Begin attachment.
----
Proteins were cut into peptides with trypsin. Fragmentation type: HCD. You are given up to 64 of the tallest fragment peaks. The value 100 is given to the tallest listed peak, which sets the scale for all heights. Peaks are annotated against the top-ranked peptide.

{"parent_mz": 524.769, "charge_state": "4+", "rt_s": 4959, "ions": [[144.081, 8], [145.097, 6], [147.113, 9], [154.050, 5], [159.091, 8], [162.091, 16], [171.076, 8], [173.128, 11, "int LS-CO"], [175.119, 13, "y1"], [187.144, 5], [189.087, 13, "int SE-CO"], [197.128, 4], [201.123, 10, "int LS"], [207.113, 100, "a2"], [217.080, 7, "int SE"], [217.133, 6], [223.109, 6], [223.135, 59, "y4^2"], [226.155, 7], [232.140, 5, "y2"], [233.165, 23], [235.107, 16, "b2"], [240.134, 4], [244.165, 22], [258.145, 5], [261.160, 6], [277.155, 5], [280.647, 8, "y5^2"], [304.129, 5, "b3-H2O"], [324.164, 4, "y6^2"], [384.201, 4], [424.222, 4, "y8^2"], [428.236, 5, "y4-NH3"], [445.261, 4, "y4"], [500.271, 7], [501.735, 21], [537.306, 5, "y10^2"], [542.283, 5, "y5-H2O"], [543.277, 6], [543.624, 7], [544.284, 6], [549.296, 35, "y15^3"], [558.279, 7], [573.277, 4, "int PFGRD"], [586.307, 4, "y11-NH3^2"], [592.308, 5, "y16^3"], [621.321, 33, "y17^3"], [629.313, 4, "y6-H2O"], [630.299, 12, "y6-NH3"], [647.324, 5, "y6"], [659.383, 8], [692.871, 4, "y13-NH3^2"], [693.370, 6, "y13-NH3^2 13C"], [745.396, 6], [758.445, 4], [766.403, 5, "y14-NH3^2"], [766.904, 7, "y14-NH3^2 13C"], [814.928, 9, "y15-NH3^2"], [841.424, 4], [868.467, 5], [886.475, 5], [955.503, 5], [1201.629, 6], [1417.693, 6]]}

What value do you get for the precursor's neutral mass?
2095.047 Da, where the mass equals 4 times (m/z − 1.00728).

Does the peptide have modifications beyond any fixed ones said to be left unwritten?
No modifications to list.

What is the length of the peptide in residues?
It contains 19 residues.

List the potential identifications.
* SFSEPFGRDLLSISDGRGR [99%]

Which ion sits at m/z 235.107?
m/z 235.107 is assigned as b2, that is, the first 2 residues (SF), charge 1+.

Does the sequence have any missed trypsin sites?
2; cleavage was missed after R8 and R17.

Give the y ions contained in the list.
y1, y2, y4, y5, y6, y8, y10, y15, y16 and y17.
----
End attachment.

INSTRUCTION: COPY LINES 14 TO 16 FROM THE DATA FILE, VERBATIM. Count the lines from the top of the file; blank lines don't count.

2; cleavage was missed after R8 and R17.

Give the y ions contained in the list.
y1, y2, y4, y5, y6, y8, y10, y15, y16 and y17.